The challenge posed to students in HBS’s FIELD Global Immersion (FGI) course sounds a bit like a premise for reality TV: Travel to unfamiliar markets where you might not speak the language, work in teams with students you might not know, and develop critical solutions to a business’s pressing issues—in just eight days. That’s the concept behind FGI, a required course for first-year MBA students. Since 2011, it has become an important learning-in-the-field complement to the case method used in the classroom. This past May, more than 1,000 students in the Class of 2024, divided into faculty-led cohorts of some 70 students each, worked in 15 locations with 171 global business partners to get a firsthand look at how business is conducted around the world.

A certificate of appreciation was presented to Ellie Care representatives Francisco Garcia Zavaleta (COO) and Gervasio Videla Dorna (cofounder and CEO), at left, and to Patricio Alba (cofounder and CIO), far right, by HBS students Maxwell Nii Laryea, third from left, Dylan Soukup, Charlie Li, Arden Kreeger, and Nitzan Israel (all MBA 2024). Photos by Mercedes Sojo

For the cohort she led, Senior Lecturer Nori Gerardo Lietz taught the case she coauthored, “Doing Business in Buenos Aires, Argentina,” during the classroom portion of the FGI course, which began in March. But even after discussing Argentina’s skyrocketing inflation rate with students, Gerardo Lietz notes that they didn’t fully comprehend how it has affected the economy and consumer behaviors until they were in country. “They were surprised by the extent to which the cultural and economic differences there had an impact on business,” she explains.

Maxwell Nii Laryea and his fellow Class of 2024 teammates Nitzan Israel, Arden Kreeger, Charlie Li, and Dylan Soukup saw the cultural differences while developing marketing concepts for Ellie Care, a technology platform based in Buenos Aires providing health and emergency-response monitoring that enables seniors 65+ to live more independently. Early on, the students learned that in Argentina, the attitudes of young people towards seniors were often negative and that many seniors led very solitary lives. It was an unfamiliar concept to Laryea, a native of Ghana, who explains that seniors in many African countries are more integrated into family life.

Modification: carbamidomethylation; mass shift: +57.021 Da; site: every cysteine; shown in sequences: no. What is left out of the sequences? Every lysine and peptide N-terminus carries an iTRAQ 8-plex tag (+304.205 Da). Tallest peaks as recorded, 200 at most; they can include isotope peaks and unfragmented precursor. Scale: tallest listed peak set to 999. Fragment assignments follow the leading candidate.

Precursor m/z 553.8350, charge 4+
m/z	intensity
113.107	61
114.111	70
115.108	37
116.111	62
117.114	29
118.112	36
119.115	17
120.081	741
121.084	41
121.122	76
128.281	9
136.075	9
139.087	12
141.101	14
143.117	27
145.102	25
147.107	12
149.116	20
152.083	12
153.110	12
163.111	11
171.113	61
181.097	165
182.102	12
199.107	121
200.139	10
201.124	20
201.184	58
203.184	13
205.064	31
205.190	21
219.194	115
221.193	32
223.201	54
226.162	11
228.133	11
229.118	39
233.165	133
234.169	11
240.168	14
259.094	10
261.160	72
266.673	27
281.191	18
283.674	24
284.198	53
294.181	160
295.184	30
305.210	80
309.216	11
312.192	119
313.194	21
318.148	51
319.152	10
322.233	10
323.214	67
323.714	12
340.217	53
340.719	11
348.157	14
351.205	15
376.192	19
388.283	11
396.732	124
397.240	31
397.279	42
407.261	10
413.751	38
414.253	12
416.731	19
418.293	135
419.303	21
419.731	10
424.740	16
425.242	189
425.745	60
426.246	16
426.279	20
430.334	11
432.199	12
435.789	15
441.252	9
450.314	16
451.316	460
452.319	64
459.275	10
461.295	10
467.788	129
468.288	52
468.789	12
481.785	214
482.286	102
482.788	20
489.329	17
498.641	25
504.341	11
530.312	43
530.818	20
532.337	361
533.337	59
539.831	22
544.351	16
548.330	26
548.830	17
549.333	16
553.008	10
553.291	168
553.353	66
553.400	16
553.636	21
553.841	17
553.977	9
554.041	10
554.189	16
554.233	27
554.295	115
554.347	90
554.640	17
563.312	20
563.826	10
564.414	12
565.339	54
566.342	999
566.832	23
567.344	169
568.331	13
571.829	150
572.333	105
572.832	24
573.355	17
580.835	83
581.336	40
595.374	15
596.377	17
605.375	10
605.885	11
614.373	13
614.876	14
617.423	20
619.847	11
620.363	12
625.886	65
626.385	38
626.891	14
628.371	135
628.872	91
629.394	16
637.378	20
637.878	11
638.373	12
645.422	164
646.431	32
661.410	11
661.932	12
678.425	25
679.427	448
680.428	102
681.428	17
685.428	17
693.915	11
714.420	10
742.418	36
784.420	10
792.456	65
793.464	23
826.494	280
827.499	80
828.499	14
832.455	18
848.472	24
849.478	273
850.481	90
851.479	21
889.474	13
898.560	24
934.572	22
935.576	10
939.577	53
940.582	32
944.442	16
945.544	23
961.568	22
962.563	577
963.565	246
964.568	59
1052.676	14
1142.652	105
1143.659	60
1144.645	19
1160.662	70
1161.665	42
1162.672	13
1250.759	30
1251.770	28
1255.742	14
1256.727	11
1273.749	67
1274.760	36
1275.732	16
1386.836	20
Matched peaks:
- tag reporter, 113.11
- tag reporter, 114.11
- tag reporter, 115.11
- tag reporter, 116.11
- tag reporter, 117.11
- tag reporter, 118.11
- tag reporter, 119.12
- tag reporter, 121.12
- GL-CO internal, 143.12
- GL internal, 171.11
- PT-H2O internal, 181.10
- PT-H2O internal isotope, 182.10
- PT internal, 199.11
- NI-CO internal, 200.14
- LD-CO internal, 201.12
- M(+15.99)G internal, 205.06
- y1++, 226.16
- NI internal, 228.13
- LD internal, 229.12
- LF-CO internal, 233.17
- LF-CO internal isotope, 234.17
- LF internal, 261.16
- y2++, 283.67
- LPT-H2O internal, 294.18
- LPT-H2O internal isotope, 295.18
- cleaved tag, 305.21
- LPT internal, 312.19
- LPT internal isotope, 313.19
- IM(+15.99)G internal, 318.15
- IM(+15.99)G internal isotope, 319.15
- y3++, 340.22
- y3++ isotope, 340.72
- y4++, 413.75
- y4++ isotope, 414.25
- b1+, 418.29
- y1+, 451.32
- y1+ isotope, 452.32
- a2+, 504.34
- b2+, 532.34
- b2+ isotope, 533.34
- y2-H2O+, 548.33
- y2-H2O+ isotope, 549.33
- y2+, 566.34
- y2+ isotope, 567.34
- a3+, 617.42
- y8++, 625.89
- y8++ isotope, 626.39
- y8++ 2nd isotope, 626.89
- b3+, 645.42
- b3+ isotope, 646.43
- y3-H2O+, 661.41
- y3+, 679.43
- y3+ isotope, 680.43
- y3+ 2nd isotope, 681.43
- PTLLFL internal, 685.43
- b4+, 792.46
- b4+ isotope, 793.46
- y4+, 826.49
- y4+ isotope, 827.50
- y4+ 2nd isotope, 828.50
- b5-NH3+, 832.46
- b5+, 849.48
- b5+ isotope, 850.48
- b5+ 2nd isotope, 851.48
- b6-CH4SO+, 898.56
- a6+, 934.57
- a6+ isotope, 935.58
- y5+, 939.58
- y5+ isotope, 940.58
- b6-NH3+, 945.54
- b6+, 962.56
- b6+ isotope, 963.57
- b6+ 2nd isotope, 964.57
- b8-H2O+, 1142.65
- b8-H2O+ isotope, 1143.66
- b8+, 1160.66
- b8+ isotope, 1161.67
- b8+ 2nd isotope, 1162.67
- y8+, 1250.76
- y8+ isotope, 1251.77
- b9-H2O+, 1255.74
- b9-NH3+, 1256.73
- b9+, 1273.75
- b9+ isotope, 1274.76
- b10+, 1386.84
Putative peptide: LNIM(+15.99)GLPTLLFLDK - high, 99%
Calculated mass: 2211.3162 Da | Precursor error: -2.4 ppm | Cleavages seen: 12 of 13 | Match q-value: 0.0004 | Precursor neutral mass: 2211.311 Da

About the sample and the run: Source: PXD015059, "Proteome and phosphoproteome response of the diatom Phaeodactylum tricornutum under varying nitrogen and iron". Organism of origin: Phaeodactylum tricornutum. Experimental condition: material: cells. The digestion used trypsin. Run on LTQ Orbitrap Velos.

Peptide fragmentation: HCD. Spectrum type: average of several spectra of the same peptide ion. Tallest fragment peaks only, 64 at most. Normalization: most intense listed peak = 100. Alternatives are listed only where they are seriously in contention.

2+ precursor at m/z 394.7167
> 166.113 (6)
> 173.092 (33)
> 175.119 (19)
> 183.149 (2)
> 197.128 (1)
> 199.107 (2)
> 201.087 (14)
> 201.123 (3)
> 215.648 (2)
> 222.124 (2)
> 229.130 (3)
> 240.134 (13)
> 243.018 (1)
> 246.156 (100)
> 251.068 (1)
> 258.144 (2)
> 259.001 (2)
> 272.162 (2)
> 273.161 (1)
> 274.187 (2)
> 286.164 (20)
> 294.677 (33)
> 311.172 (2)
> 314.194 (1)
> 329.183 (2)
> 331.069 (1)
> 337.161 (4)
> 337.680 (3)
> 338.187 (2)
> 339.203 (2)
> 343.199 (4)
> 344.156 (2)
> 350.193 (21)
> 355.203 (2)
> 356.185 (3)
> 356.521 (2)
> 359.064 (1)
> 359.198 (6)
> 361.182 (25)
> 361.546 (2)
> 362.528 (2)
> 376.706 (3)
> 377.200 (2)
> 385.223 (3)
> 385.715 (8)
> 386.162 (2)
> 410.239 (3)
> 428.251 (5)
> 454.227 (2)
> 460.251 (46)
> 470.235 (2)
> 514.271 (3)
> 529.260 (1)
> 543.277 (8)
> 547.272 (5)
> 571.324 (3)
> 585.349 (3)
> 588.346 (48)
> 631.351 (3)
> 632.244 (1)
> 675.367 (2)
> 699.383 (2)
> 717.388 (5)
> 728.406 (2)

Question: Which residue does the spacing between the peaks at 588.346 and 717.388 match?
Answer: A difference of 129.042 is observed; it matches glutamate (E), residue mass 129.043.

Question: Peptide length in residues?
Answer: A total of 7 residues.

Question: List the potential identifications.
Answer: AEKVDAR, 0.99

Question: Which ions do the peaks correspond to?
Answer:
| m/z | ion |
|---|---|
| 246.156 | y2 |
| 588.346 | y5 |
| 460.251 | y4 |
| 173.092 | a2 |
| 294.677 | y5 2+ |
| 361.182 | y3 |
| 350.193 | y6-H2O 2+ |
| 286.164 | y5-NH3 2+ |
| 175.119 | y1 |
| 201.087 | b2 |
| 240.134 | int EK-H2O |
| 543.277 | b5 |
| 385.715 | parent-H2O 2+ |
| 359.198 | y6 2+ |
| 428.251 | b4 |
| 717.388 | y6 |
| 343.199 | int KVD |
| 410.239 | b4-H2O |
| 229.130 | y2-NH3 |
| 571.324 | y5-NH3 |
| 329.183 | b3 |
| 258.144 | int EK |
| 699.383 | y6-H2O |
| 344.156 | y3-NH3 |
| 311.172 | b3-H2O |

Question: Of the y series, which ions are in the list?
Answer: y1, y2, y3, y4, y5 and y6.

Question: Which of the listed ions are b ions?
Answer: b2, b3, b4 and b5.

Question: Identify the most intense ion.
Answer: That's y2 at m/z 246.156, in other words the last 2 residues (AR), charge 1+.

The students were tasked with helping the startup expand its primarily word-of-mouth marketing strategies and develop more scalable channels to reach new customers. By increasing Ellie Care’s client base, it would also help the company raise capital.

Working as a team on the project was part of the FGI learning experience. Each person took on a leadership role that played to his or her strength: Laryea’s background is in finance, Israel has technology expertise, Kreeger and Li have nonprofit and consulting experience, and Soukup, a physician, brought knowledge of the health care sector.

While still at HBS, the teammates did preliminary work by visiting a senior center in a Boston suburb to understand how comfortable seniors were with technology. In Buenos Aires, the team used design thinking to identify new marketing ideas and iterate based on the feedback they received from interviews with 21 seniors, 14 of their middle-aged children, and 12 younger relatives. “Our number one recommendation, to break down barriers between younger people and seniors in marketing Ellie Care, came from these conversations,” Laryea says.

The students targeted two audiences: children of seniors, who supervised their parents’ care and finances, and seniors themselves, who had to be comfortable using the Ellie Care platform. For both groups, the overall message was that Ellie Care would provide them with a sense of freedom. For caretaker children, it meant peace of mind that their parents were being monitored, and for the seniors, it made them feel independent and secure.

HBS students Maxwell Nii Laryea and Arden Kreeger, at left, and Dylan Soukup, far right (both MBA 2024), interviewed Sara de Ayerza for their project.

On the last day of the immersion, the team offered three ideas to heighten awareness of Ellie Care, which were well received by the company’s leadership group: Sponsor special events related to senior care issues (fundraisers for breast cancer or Alzheimer’s), embed information about Ellie Care in every step of the patient journey (at pharmacies, rehab/physical therapy practices, and health care centers), and expand the ambassador program through trusted word-of-mouth channels (senior influencers on social media, and WhatsApp and community groups).

For Laryea, who has worked around the world, the biggest takeaway was the importance of refining one’s global perspective to suit a particular environment. “Being on the ground is critical,” he observes. “Even with my global experience, there was still that level of learning that I needed to have about Argentina before I could add value because individual countries have nuances that necessitate an understanding of local context before one can do business there.”

This article was originally published on the HBS Alumni page.